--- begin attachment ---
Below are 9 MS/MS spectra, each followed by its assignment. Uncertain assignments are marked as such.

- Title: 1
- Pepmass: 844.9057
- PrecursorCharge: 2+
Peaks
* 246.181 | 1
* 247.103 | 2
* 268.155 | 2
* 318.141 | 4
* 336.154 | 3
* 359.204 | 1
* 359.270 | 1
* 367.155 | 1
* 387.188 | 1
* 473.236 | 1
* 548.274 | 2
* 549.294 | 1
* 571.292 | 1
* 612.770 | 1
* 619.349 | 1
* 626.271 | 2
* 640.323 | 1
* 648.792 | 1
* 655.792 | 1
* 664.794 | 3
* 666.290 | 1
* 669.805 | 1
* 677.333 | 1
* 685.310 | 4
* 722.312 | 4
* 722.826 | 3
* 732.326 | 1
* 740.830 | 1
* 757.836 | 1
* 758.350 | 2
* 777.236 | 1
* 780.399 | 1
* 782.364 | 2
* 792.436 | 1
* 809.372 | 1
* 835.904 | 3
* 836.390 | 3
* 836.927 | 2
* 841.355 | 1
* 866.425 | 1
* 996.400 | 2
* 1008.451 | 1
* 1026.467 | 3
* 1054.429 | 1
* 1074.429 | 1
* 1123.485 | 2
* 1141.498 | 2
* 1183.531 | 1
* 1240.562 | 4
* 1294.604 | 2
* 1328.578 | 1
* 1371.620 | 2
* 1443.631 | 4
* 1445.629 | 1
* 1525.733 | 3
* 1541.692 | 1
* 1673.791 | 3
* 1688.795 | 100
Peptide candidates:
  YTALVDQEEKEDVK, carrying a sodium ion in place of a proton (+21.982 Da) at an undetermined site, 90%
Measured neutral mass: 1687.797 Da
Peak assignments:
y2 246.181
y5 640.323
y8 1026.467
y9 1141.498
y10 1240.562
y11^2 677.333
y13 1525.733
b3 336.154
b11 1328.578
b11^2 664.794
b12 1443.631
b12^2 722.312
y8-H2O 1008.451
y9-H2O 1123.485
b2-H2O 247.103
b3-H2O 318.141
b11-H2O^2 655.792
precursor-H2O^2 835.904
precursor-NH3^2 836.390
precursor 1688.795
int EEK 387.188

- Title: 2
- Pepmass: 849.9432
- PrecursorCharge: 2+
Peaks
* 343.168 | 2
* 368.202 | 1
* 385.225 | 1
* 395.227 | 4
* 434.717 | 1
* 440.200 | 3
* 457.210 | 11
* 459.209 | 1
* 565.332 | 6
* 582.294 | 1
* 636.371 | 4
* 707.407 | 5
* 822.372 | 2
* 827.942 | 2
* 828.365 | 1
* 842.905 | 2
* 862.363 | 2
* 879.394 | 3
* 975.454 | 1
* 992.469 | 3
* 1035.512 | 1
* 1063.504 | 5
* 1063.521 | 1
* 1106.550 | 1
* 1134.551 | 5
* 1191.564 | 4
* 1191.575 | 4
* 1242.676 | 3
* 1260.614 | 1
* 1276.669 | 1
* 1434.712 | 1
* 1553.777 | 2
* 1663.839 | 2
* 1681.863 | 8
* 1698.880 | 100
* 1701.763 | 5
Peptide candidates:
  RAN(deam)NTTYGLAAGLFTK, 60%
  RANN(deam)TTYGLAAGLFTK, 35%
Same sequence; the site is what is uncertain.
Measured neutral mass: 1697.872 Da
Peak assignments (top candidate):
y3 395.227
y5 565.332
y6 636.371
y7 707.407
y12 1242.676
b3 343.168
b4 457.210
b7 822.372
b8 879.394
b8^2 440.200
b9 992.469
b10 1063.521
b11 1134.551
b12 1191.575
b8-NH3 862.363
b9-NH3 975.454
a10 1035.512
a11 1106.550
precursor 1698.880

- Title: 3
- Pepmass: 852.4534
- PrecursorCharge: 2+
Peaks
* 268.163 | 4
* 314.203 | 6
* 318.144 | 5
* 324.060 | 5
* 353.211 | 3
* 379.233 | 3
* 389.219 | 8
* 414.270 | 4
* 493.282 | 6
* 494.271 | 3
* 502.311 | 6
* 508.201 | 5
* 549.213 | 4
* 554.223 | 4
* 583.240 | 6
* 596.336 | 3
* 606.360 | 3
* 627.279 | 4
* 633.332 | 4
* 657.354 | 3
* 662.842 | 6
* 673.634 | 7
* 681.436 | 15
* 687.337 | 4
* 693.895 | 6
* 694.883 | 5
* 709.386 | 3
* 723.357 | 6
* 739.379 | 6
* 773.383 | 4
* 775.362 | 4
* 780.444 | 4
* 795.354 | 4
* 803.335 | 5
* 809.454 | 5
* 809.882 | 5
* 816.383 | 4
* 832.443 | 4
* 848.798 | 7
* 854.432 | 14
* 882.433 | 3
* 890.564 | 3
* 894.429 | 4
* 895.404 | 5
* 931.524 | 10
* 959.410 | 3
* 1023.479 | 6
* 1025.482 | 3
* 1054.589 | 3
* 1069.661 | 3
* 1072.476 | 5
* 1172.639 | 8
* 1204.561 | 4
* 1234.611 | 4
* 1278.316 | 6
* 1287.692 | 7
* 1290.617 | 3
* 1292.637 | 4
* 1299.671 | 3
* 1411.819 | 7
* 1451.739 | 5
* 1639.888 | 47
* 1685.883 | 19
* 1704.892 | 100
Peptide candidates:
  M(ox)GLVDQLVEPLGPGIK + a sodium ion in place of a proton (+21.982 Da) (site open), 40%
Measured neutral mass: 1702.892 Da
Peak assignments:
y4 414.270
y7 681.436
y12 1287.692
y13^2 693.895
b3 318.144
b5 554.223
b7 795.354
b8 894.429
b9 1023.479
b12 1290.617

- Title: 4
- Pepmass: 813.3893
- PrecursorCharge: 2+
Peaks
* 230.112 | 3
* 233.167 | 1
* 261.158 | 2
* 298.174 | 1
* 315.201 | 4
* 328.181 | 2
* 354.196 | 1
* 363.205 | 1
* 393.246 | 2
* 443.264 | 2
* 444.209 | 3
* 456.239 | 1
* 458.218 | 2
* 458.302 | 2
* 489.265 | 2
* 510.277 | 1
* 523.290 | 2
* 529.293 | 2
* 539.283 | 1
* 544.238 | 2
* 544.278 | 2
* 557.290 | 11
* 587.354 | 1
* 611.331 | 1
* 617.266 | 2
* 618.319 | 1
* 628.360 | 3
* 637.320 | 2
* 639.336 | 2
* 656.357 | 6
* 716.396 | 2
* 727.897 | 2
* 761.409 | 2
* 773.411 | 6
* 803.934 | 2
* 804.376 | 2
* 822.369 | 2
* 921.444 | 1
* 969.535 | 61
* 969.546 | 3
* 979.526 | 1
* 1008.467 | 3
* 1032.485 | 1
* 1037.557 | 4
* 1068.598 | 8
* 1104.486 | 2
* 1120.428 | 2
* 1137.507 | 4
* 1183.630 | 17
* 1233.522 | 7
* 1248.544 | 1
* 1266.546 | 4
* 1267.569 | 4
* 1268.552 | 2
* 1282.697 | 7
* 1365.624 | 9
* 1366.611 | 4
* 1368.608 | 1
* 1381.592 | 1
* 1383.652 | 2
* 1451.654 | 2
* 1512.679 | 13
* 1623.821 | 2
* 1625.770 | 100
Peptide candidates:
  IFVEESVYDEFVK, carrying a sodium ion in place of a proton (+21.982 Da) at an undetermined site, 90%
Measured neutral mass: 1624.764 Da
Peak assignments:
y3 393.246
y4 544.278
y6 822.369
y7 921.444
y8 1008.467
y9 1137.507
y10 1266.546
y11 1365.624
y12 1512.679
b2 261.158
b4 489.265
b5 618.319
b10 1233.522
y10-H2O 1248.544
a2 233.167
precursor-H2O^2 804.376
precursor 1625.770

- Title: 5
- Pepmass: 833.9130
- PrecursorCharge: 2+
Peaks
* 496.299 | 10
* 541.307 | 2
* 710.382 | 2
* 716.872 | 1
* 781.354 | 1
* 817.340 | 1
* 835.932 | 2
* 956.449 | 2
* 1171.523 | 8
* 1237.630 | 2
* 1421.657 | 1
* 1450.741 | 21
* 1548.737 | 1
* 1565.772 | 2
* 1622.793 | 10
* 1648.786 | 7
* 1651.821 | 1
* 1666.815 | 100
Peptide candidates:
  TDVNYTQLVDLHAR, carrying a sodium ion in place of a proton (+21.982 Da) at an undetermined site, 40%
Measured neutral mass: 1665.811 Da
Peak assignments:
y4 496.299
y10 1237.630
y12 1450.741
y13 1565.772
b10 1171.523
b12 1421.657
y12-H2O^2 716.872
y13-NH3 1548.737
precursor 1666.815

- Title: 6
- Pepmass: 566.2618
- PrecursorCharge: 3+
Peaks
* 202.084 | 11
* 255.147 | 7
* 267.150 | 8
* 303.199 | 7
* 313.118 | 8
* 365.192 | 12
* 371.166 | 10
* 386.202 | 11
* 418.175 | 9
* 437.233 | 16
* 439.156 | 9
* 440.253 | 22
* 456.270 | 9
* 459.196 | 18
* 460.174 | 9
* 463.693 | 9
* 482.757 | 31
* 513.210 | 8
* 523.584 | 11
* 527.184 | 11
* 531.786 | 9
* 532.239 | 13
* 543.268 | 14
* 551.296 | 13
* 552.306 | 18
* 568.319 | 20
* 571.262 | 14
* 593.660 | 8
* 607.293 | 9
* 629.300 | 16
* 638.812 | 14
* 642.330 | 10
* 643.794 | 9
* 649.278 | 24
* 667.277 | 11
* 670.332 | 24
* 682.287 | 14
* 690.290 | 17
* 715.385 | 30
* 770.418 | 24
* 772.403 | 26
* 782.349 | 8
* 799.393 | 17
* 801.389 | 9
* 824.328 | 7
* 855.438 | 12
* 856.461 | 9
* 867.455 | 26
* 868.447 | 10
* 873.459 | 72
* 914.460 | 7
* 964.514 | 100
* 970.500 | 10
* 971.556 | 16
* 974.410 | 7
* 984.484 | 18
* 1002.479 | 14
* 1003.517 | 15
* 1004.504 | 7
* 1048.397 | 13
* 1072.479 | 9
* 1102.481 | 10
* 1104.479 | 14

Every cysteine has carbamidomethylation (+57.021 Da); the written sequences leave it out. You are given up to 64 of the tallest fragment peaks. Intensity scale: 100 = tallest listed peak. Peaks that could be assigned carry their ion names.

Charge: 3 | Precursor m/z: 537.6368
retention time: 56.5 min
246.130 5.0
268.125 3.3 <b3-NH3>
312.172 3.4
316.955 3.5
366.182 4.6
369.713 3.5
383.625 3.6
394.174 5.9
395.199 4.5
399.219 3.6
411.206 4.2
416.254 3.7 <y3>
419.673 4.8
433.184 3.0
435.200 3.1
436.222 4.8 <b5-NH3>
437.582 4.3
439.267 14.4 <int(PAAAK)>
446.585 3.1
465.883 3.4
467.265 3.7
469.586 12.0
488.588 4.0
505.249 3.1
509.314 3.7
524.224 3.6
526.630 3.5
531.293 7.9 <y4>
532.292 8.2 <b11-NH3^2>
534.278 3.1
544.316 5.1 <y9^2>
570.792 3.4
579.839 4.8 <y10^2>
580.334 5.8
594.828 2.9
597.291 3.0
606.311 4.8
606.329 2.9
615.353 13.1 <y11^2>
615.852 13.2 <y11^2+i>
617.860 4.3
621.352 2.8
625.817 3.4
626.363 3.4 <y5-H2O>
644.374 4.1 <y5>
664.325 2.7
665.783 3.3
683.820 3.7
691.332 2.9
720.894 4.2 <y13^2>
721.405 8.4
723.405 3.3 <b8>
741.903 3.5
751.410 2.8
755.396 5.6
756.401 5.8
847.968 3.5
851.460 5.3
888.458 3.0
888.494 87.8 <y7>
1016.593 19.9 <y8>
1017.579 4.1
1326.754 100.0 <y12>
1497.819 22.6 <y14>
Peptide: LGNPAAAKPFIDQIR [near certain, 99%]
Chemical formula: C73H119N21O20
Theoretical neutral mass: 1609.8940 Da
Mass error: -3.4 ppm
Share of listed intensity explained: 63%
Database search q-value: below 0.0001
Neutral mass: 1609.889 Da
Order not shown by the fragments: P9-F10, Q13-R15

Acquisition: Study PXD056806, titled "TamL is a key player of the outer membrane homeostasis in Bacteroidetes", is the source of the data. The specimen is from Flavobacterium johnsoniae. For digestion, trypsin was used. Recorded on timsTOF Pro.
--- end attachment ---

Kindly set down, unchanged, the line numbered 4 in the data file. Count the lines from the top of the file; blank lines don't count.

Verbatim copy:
- PrecursorCharge: 2+